Deploying Data-Intensive Service Composition with a Negative Selection Algorithm

Deploying Data-Intensive Service Composition with a Negative Selection Algorithm

Shuiguang Deng (College of Computer Science and Technology, Zhejiang University, Hangzhou, China), Longtao Huang (College of Computer Science and Technology, Zhejiang University, Hangzhou, China), Ying Li (College of Computer Science and Technology, Zhejiang University, Hangzhou, China) and Jianwei Yin (College of Computer Science and Technology, Zhejiang University, Hangzhou, China)
Copyright: © 2014 |Pages: 18
DOI: 10.4018/ijwsr.2014010104


With the development of information technology, data on the Internet is growing even faster than Moore's Law. At the age of big data, more and more services are created to deal with big data, which are called data-intensive services. In most cases, multiple data-intensive services are assembled into a service composition to meet complicated requirements. Since the big-data transmission, which is occurred among component services as well as between a service and a data center, has great influence on the overall performance of a composition, deploying those services cannot be considered independently. This paper proposes an optimal deployment method based on a negative selection algorithm for a data-intensive service composition to reduce the cost of the data transmission. When making a deployment schedule, it considers not only the cost of data transmission among component services, but also the load balance of data centers where component services are deployed. It models the deployment problem as a combination optimization problem and extends a negative selection algorithm to get an optimal deployment plan. A series of experiments are carried out to evaluate the performance of the proposed method using different settings as well as to compare with other methods. The results show that the method outperforms others for the problem of data-intensive service composition deployment.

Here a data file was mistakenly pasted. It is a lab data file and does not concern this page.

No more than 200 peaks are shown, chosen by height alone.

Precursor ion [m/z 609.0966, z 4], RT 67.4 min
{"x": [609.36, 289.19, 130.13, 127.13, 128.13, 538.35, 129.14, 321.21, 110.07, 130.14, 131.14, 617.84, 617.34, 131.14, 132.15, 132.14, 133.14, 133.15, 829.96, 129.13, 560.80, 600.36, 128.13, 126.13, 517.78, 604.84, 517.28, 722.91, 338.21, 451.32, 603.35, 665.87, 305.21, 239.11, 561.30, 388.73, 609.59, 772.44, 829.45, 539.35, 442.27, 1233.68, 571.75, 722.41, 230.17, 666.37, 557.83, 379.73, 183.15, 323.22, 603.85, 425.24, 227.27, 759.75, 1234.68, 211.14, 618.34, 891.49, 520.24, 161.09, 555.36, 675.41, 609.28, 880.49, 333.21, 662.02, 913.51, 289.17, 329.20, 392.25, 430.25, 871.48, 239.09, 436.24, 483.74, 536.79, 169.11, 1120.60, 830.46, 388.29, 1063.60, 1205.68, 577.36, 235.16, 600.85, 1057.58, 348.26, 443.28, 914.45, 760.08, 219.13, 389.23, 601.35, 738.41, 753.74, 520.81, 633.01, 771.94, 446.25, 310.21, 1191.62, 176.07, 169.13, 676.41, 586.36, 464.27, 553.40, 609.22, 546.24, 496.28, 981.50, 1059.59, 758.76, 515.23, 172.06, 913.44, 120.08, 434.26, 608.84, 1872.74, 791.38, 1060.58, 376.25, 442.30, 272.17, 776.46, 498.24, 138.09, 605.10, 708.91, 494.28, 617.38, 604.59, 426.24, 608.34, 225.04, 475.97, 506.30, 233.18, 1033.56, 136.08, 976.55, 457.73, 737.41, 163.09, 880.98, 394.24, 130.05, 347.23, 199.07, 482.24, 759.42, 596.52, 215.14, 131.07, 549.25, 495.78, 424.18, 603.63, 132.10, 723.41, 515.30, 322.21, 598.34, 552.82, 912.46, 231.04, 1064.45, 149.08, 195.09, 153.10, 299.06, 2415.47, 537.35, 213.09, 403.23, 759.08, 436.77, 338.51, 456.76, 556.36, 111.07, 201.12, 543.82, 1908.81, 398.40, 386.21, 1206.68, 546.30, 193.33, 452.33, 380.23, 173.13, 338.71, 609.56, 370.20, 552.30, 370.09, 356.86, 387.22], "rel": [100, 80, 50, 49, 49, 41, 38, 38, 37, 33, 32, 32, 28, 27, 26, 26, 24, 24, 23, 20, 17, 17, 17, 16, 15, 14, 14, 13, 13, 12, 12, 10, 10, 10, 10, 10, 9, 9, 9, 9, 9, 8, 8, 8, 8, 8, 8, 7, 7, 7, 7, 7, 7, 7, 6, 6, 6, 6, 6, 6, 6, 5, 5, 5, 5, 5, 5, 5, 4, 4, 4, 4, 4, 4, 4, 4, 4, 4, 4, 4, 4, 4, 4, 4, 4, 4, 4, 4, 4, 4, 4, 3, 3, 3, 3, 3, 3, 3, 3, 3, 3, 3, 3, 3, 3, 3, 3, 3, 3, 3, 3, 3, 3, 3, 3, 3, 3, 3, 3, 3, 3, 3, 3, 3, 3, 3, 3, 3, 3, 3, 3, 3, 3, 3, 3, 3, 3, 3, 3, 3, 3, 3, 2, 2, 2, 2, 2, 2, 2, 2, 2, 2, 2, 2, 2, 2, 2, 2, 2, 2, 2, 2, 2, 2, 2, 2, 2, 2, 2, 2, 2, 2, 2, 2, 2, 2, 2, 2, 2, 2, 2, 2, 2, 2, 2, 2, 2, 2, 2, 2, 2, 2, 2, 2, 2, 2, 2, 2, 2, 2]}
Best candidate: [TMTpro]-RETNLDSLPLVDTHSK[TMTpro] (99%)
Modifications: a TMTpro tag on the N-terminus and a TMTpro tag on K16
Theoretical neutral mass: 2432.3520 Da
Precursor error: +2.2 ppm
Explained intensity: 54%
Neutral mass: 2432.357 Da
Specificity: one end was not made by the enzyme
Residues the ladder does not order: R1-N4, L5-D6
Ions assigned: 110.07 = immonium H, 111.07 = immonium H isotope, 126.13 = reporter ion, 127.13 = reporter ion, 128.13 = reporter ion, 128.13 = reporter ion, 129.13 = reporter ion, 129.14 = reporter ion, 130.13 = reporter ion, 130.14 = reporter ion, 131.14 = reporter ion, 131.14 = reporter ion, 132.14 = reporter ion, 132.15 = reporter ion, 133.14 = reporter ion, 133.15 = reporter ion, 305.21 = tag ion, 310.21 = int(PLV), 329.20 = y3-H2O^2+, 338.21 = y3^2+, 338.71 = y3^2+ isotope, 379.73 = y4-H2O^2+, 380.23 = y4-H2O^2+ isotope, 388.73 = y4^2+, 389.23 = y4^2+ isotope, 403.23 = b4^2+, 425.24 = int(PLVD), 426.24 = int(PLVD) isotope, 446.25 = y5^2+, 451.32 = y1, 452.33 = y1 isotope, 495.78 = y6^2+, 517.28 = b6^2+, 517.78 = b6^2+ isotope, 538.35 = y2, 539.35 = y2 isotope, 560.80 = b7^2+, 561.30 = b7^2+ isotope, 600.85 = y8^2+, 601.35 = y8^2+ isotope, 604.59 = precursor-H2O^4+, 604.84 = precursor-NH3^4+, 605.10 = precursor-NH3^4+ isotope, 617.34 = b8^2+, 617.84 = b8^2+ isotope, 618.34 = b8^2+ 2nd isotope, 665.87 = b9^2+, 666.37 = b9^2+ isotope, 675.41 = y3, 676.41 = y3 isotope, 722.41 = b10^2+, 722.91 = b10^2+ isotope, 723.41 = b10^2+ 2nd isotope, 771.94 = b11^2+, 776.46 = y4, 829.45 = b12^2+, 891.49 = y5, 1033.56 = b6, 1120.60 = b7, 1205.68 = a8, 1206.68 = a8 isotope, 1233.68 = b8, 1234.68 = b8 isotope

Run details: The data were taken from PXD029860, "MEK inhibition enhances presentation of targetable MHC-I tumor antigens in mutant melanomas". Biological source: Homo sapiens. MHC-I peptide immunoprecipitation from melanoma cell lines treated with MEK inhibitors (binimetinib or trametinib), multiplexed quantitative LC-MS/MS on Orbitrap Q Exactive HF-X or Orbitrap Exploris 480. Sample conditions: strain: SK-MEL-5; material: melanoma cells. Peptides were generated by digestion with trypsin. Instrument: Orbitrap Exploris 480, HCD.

Article Preview


With the development of Service Oriented Computing (Papazoglou et al., 2008), web service technology has attracted much attention from industry and academia in recent years and achieved significant success. Service composition is one of the most important issues in SOC, and has become a main technology enabler for delivering cloud solutions with its ability of enabling the interoperation of heterogeneous systems, reuse of distributed functions in an unprecedented scale and creating value-added business applications (Jiang et al., 2012; Deng et al., 2013).